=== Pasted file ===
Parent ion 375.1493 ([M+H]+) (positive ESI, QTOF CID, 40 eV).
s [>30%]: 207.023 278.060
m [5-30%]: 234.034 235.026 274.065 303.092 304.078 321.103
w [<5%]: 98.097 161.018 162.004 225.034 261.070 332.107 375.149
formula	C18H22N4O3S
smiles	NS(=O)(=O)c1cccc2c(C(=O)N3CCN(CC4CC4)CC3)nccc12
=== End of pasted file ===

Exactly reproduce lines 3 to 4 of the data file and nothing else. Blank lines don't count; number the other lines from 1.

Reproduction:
m [5-30%]: 234.034 235.026 274.065 303.092 304.078 321.103
w [<5%]: 98.097 161.018 162.004 225.034 261.070 332.107 375.149